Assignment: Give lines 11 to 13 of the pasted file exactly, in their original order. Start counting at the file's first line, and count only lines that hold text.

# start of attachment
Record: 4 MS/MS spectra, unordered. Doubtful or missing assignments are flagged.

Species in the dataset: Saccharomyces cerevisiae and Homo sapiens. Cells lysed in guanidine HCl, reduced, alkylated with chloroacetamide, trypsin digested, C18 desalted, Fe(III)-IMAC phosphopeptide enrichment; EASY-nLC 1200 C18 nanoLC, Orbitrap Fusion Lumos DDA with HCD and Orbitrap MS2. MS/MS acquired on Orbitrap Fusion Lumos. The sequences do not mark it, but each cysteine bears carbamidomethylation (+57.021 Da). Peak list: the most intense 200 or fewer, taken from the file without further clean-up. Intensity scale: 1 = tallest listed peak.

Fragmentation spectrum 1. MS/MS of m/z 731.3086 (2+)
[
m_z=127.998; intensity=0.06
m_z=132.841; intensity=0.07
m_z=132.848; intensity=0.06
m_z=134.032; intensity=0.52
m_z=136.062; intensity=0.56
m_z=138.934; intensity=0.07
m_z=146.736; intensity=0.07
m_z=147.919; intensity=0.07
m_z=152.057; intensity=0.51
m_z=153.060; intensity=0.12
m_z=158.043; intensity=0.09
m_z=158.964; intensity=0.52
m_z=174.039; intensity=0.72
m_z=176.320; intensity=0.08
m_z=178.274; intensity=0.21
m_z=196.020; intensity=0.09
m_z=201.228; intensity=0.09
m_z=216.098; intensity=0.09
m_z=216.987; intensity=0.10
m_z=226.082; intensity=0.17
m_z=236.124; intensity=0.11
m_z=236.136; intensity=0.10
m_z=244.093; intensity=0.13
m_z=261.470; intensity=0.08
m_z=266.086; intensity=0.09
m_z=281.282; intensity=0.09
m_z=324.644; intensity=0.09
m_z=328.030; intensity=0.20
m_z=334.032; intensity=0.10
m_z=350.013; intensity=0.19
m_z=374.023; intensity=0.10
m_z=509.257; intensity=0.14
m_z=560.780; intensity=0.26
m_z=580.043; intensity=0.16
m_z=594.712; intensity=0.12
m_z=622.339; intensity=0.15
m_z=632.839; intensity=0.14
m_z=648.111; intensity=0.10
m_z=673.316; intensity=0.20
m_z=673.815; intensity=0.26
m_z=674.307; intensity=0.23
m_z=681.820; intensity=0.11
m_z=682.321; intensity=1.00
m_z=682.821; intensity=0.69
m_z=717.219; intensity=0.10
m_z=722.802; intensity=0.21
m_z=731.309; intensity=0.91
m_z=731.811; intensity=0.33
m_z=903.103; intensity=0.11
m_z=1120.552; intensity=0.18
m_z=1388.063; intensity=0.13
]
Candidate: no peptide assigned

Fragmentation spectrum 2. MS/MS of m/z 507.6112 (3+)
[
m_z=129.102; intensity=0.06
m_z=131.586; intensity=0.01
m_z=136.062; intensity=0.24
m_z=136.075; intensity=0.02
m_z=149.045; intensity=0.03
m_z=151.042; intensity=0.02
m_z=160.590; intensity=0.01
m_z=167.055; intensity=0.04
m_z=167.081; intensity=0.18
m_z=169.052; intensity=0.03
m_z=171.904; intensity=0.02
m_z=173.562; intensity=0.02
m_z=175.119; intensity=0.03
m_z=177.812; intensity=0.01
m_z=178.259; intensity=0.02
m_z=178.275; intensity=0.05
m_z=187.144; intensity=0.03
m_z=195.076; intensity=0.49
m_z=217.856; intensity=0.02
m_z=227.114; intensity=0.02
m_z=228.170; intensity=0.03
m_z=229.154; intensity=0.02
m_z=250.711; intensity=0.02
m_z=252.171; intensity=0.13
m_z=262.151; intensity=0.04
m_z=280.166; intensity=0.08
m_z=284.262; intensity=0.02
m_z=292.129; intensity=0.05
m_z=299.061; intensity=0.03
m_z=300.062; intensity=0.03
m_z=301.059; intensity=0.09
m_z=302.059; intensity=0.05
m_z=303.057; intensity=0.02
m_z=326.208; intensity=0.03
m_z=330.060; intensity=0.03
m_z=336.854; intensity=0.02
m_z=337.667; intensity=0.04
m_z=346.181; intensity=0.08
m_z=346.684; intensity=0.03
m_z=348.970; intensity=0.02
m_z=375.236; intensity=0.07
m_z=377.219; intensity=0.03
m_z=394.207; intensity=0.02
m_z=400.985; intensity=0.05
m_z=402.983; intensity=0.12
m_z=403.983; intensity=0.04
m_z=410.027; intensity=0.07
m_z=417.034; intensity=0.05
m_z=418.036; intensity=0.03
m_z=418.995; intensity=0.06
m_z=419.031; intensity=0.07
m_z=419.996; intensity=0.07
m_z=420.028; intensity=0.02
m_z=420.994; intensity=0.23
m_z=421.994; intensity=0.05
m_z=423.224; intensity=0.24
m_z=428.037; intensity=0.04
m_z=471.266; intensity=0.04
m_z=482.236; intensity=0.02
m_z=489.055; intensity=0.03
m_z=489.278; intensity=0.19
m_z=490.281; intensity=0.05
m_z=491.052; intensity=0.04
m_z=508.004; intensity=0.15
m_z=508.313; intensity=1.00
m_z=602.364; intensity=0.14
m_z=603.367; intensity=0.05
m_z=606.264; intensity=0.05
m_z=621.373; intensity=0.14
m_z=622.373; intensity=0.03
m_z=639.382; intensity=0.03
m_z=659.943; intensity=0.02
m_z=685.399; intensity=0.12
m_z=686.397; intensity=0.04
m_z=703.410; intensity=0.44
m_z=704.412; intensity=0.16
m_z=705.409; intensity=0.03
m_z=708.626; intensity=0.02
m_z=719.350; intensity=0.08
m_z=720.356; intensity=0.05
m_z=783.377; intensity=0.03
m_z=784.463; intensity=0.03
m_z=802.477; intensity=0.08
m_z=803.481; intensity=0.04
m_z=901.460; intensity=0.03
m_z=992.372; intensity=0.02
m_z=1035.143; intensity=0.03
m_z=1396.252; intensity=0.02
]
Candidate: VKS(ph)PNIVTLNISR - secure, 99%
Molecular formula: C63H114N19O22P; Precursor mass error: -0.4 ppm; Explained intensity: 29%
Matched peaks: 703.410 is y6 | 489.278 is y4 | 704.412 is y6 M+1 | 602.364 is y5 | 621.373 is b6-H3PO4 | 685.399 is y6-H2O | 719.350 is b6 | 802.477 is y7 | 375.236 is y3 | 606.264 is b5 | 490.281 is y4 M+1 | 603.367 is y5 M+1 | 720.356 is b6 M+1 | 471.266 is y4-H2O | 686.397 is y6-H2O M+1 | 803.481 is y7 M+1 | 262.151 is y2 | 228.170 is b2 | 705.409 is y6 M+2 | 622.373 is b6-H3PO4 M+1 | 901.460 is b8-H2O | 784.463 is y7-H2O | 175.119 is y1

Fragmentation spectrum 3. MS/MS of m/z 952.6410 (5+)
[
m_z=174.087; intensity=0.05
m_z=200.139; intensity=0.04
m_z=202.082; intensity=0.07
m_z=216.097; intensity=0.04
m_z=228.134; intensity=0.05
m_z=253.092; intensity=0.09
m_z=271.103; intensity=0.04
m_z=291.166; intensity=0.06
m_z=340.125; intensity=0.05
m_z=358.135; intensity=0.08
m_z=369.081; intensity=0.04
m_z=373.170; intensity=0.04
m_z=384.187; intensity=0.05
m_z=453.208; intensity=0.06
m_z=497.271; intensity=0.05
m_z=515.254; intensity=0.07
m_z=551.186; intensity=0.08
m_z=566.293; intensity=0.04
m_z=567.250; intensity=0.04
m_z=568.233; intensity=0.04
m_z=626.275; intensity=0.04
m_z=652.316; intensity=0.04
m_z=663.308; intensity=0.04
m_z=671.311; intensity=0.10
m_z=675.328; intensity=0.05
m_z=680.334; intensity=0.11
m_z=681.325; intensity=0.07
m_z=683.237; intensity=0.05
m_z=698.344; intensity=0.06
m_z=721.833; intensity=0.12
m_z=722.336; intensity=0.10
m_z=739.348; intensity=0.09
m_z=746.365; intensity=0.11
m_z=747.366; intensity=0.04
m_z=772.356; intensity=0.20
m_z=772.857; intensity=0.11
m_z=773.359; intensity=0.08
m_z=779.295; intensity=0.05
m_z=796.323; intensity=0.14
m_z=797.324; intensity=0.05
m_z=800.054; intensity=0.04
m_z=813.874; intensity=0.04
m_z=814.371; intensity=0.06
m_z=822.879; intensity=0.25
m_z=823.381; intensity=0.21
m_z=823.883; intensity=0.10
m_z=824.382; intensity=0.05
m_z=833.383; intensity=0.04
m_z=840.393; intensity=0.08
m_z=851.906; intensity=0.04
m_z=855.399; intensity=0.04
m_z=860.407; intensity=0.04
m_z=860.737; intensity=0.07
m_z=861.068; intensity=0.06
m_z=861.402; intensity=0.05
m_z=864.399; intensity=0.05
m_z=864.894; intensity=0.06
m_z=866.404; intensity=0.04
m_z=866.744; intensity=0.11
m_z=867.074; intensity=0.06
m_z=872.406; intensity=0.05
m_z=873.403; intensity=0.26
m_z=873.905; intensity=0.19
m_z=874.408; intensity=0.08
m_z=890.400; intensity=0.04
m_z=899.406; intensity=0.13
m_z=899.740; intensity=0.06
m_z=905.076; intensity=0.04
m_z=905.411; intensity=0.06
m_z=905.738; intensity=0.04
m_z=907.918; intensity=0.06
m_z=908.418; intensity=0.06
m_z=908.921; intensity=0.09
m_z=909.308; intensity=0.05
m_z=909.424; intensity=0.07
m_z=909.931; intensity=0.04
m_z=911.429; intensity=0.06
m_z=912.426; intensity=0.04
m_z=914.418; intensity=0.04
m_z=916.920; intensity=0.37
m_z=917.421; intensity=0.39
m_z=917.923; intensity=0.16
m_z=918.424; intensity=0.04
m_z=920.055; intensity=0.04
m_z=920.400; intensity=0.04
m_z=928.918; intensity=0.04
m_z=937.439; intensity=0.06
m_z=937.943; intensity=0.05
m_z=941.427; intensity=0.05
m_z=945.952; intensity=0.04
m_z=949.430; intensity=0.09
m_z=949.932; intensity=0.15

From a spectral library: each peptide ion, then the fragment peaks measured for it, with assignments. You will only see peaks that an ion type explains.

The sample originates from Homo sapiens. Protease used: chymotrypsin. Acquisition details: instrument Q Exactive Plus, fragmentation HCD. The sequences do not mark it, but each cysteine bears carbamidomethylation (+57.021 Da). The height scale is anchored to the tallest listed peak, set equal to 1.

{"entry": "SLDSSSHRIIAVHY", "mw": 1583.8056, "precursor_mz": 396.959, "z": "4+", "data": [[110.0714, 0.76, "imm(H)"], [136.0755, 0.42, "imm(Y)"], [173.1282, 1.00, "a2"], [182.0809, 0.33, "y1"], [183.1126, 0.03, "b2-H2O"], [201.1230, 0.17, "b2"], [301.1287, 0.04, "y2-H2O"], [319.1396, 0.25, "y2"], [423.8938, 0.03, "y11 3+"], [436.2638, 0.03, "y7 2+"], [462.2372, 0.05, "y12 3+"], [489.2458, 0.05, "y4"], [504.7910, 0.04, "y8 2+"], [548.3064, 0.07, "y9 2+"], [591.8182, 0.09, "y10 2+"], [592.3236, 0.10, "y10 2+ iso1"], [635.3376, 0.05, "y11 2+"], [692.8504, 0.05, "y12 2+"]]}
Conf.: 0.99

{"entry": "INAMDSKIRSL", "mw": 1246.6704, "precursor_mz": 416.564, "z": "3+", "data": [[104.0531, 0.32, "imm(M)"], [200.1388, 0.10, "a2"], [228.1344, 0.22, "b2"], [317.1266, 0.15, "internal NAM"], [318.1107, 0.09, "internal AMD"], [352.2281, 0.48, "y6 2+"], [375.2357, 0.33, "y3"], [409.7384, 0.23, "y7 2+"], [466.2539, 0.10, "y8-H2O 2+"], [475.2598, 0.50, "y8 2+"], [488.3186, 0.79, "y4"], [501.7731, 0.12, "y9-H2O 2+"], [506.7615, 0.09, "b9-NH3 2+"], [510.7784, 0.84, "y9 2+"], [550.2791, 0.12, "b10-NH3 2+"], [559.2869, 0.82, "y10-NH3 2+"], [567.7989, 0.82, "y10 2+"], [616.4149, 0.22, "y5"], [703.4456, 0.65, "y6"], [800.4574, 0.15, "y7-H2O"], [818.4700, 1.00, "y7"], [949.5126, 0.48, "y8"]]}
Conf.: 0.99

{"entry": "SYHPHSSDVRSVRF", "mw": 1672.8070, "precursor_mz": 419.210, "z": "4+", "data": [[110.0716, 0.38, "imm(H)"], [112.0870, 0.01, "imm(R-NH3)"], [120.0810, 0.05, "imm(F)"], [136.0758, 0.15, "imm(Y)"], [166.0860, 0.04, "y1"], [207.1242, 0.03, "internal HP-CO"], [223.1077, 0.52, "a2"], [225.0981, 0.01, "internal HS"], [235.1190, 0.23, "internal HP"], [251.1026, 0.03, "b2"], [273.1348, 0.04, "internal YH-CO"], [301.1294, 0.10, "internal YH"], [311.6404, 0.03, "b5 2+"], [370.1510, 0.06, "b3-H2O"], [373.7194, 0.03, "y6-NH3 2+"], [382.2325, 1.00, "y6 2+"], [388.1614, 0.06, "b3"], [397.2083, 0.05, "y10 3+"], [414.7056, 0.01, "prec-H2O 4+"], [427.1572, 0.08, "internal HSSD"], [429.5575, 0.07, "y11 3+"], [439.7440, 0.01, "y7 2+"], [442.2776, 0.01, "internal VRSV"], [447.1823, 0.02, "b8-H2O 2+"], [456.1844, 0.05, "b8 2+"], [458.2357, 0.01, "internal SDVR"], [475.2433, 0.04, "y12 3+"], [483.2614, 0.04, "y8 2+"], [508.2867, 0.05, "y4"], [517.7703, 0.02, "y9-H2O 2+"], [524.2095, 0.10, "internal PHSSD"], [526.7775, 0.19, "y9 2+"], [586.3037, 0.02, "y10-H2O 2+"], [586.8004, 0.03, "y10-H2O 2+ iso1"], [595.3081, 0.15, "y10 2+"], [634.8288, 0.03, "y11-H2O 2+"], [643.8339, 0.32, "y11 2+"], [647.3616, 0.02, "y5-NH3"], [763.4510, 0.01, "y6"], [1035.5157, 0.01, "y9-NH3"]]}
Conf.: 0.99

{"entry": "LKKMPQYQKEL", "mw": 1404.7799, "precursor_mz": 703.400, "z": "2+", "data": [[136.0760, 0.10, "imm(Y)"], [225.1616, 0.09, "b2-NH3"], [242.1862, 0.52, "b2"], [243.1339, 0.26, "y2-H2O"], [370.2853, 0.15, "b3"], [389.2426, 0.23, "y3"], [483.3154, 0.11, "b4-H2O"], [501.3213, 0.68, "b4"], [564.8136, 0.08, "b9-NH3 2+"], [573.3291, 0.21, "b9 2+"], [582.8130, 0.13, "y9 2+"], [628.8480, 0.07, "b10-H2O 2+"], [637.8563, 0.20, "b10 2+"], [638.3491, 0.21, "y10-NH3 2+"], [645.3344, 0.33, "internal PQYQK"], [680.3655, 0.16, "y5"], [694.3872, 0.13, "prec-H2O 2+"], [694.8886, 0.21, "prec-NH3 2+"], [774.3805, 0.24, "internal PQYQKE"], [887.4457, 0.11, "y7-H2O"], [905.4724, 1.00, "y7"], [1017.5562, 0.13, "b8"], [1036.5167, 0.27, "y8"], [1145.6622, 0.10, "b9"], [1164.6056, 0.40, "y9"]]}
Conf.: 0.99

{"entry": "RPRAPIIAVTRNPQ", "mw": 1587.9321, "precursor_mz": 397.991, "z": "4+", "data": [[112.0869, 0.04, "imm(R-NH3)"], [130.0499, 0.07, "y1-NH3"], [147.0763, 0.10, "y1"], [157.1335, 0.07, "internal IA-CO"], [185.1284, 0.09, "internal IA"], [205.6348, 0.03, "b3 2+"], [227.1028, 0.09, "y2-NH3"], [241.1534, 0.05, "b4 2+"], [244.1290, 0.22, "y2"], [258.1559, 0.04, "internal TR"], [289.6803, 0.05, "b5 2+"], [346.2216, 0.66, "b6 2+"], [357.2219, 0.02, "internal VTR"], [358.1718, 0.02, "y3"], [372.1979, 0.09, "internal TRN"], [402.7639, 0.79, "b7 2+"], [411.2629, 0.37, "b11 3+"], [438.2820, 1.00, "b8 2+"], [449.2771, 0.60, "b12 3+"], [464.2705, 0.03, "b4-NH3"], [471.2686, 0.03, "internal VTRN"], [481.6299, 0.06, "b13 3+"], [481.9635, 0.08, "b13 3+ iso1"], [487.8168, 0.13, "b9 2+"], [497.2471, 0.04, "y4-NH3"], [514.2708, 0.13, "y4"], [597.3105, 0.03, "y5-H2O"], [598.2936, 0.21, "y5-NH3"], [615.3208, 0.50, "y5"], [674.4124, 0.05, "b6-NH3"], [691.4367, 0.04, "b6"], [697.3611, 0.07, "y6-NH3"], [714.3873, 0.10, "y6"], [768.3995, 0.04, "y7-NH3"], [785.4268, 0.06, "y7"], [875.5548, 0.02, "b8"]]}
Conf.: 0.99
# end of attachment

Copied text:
m_z=146.736; intensity=0.07
m_z=147.919; intensity=0.07
m_z=152.057; intensity=0.51